Is {{âˆ…}} âٹ‚ {{âˆ…},{âˆ…}} true or false. I can’t decide if this question is true or false. It seems to be false as the sets would be equal? is that correct since an proper subset isn’t equal.

the âٹ‚ in this means proper subset, the answer is false thanks to the below response.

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It is always the case that {x}={x,x}\{x \} = \{x, x\}.

– copper.hat

Oct 21 at 3:09

2

Some authors use the symbol ⊂\subset to mean “subset”, others use ⊂\subset to mean “proper subset” and ⊆\subseteq to mean “subset”. Please check the definition of ⊂\subset in your book.

– bof

Oct 21 at 3:11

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2 Answers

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Both sets are the same.

The only element in {{∅}}\{\{\emptyset\}\} is {∅}\{\emptyset\}, and the elements in {{∅},{∅}}\{\{\emptyset\},\{\emptyset\}\} are {∅}\{\emptyset\} and {∅}\{\emptyset\}, thus it has only one element, {∅}\{\emptyset\}.

If ⊂\subset denotes proper and not equal subset, it is false.

If ⊂\subset denotes proper or equal subset, it is true.

So I think by your explanation it is false. as the âٹ‚ means that the left is in but not the same as the right. correct?

– Collin McCabe

Oct 21 at 3:08

It’s not completely clear but it looks like the OP is using the symbol ⊂\subset to mean “proper subset”. From the question, he seems to know that “both sets are the same”.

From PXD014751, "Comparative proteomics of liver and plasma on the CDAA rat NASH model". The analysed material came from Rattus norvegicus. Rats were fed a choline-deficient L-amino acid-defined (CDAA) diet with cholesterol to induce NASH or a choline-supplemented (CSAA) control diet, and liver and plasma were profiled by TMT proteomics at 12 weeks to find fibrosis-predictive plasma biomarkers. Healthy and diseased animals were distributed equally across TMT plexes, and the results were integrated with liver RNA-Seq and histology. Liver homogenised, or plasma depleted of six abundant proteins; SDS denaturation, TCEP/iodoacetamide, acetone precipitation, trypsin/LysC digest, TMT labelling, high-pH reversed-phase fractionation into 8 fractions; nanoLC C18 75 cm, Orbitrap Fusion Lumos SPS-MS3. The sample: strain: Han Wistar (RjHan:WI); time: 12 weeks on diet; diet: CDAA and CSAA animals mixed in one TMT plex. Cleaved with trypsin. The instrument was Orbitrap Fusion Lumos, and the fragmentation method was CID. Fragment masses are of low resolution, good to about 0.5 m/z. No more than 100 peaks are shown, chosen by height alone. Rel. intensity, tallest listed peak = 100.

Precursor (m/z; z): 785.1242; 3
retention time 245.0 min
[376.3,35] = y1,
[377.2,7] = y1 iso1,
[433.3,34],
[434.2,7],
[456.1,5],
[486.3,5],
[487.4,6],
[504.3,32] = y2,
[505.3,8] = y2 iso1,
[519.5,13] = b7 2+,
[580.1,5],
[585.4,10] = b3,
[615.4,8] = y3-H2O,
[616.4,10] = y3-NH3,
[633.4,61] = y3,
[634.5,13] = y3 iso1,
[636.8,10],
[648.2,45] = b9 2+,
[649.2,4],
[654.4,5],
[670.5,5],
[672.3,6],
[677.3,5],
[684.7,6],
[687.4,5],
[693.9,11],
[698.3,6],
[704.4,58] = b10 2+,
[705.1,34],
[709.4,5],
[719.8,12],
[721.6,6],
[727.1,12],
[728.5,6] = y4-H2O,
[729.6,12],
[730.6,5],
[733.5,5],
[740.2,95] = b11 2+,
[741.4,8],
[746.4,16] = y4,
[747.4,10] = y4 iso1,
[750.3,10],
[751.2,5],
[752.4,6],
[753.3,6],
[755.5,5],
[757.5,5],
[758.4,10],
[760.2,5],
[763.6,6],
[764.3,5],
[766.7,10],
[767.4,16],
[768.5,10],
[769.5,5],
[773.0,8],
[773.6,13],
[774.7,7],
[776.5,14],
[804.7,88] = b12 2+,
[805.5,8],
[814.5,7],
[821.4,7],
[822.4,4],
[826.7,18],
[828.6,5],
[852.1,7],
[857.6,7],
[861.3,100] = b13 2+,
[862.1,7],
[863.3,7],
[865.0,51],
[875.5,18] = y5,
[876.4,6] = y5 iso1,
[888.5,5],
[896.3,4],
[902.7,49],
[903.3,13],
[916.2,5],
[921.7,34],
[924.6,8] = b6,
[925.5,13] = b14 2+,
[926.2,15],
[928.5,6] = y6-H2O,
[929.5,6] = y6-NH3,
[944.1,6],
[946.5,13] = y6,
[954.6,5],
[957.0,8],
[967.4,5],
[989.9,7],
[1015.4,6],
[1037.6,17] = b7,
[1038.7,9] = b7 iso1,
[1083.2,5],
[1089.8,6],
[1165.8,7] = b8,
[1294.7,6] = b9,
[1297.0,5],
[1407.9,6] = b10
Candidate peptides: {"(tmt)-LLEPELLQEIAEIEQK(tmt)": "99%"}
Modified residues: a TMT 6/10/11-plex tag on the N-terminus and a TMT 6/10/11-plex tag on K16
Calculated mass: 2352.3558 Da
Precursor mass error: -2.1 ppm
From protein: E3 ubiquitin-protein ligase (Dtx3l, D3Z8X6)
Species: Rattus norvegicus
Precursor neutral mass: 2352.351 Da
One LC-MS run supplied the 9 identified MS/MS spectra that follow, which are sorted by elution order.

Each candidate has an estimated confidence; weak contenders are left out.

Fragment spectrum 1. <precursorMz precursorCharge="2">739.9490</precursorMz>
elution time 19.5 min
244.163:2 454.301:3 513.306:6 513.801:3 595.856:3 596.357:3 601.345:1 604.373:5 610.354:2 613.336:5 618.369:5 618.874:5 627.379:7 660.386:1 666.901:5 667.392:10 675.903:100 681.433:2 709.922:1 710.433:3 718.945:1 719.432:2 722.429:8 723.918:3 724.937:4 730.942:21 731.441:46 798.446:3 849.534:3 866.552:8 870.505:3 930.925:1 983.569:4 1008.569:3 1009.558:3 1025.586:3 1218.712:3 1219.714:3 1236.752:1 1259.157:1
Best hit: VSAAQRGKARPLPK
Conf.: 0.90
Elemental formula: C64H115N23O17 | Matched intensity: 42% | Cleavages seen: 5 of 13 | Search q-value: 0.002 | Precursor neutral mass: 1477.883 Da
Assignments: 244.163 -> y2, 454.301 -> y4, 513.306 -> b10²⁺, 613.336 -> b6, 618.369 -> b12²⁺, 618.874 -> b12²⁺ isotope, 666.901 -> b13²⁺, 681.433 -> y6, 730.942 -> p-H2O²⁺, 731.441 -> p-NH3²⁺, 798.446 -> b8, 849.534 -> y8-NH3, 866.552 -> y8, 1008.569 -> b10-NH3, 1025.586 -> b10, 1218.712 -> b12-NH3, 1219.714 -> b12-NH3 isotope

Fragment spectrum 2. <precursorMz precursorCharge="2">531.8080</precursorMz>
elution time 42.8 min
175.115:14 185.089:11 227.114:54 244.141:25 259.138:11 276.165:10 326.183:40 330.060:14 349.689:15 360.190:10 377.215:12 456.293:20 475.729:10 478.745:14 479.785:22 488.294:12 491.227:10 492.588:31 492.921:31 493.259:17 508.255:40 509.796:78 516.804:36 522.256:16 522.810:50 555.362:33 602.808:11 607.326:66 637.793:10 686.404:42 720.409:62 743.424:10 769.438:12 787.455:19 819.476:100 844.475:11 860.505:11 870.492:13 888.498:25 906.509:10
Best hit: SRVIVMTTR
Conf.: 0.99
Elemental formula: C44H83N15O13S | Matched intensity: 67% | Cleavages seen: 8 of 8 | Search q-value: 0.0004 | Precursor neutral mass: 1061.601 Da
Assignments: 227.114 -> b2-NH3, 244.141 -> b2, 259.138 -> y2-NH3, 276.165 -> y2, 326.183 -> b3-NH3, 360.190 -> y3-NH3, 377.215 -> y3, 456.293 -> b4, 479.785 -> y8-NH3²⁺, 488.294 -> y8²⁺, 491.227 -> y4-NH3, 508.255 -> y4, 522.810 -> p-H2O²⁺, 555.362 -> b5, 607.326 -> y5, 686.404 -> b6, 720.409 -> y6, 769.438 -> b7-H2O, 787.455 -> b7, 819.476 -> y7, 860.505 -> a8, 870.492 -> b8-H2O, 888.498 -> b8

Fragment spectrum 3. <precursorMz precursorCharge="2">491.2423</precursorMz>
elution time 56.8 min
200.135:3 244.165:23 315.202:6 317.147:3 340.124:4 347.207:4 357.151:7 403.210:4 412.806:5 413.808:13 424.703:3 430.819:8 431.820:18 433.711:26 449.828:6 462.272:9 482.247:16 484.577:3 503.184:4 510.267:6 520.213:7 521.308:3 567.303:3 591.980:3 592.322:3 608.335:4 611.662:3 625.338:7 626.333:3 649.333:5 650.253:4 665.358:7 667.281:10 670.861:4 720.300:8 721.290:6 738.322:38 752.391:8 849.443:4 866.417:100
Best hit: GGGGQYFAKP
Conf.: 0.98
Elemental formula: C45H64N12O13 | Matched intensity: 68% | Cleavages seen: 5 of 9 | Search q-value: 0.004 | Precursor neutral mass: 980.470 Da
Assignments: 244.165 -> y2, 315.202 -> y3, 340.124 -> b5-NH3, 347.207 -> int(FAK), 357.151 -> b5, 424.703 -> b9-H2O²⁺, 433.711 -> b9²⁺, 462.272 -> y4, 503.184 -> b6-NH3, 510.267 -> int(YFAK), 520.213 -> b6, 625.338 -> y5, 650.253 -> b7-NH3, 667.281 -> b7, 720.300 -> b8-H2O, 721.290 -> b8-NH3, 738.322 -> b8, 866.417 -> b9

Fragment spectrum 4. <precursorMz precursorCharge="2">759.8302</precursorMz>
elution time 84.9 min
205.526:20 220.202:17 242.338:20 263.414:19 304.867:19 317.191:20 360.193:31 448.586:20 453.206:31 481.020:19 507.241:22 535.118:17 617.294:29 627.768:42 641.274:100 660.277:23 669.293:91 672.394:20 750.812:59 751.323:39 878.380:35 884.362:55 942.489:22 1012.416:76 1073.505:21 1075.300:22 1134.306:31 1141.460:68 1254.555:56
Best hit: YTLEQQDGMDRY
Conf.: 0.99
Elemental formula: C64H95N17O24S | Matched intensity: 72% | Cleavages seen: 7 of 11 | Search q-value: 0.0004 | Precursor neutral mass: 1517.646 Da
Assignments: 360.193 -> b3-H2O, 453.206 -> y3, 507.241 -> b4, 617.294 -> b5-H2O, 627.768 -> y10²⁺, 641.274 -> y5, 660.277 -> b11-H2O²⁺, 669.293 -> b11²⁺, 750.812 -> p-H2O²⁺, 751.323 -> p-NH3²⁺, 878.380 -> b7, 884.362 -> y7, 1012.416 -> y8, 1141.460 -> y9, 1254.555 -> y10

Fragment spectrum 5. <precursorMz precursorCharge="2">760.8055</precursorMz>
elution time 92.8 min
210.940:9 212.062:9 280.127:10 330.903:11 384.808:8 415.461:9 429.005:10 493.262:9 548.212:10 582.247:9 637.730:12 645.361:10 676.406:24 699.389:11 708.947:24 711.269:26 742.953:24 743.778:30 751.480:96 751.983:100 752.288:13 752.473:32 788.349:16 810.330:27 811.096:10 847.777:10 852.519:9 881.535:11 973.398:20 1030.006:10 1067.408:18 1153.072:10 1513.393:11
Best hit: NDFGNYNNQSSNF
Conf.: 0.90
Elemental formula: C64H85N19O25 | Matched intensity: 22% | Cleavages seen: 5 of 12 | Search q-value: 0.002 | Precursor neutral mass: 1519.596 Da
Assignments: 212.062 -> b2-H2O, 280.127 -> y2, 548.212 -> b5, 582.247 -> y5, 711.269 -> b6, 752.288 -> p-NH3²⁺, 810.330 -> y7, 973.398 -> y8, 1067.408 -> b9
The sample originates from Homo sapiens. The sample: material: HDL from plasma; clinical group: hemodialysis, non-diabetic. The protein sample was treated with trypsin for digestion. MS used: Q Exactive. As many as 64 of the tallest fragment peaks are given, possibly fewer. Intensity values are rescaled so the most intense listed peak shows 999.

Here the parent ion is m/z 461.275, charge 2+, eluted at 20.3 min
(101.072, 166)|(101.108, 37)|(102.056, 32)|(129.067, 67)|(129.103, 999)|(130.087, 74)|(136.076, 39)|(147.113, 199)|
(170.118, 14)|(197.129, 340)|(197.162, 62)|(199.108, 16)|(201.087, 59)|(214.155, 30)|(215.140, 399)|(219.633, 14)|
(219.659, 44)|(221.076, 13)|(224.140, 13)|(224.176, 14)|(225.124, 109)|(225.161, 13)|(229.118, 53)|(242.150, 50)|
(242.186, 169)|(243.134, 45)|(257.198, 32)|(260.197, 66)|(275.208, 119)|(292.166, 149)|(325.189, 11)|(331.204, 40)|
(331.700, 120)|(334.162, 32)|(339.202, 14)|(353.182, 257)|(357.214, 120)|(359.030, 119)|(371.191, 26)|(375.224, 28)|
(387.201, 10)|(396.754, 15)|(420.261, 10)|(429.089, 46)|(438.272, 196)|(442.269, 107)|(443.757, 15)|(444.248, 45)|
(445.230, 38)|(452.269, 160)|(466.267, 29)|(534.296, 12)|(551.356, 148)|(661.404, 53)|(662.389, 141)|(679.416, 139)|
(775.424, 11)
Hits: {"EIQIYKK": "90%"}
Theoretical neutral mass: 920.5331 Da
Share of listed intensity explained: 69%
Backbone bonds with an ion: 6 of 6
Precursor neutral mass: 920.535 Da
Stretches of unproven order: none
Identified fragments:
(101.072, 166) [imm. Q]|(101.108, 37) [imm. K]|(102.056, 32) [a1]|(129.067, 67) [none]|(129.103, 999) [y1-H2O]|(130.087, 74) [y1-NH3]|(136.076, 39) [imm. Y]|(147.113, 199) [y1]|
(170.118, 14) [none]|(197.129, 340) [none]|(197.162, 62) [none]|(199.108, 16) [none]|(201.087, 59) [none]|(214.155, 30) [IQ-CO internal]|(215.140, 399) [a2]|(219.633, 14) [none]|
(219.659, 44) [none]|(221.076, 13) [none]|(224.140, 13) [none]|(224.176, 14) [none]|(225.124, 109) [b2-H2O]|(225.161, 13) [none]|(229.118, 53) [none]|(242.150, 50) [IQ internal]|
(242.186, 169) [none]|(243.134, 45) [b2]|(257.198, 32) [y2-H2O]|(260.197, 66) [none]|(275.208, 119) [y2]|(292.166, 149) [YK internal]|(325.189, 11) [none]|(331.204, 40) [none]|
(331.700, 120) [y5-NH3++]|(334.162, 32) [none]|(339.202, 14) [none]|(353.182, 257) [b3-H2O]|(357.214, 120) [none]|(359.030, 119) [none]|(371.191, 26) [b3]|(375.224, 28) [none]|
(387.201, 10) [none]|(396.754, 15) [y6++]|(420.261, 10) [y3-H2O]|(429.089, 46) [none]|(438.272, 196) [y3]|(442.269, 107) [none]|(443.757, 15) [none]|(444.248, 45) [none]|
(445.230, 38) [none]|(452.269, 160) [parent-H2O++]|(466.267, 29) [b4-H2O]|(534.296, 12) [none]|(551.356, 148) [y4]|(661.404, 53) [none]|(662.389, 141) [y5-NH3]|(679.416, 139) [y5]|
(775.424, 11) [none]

– bof

Oct 21 at 3:09

In some books they use ⊂\subset to denote a proper subset, and in others they use that to denote proper or equal subset. In any case, the sets are the same. It depends on what definition you use.

– Antioquia3943

Oct 21 at 3:21

If those are the right number of brackets, and that is the proper subset symbol, then your reasoning is okay. Any set is not a proper subset of itself, and sets do not include redundant copies of their elements. Thus the LHS is equal to the RHS rather than a proper subset.

Of course, its a different matter if ⊂\bbox[cornsilk,2pt]\subset is read as the “subset or equal”, which some texts do.

Many consider ⊂\bbox[cornsilk,2pt]\subset and ⊆\bbox[cornsilk,2pt]\subseteq to be analogous to \bbox[cornsilk,2pt]<\bbox[cornsilk,2pt]< and \bbox[cornsilk,2pt]\leq\bbox[cornsilk,2pt]\leq , respectively. Others just don't make the distinction, causing much confusion to their poor students. Some authors try to use \bbox[cornsilk,2pt]\subsetneq\bbox[cornsilk,2pt]\subsetneq for proper subset to be clear what they mean; similar to the rarely used \bbox[cornsilk,2pt]\lneq\bbox[cornsilk,2pt]\lneq . However, the tiny strikethrough can be easy to miss if you are not looking out for it.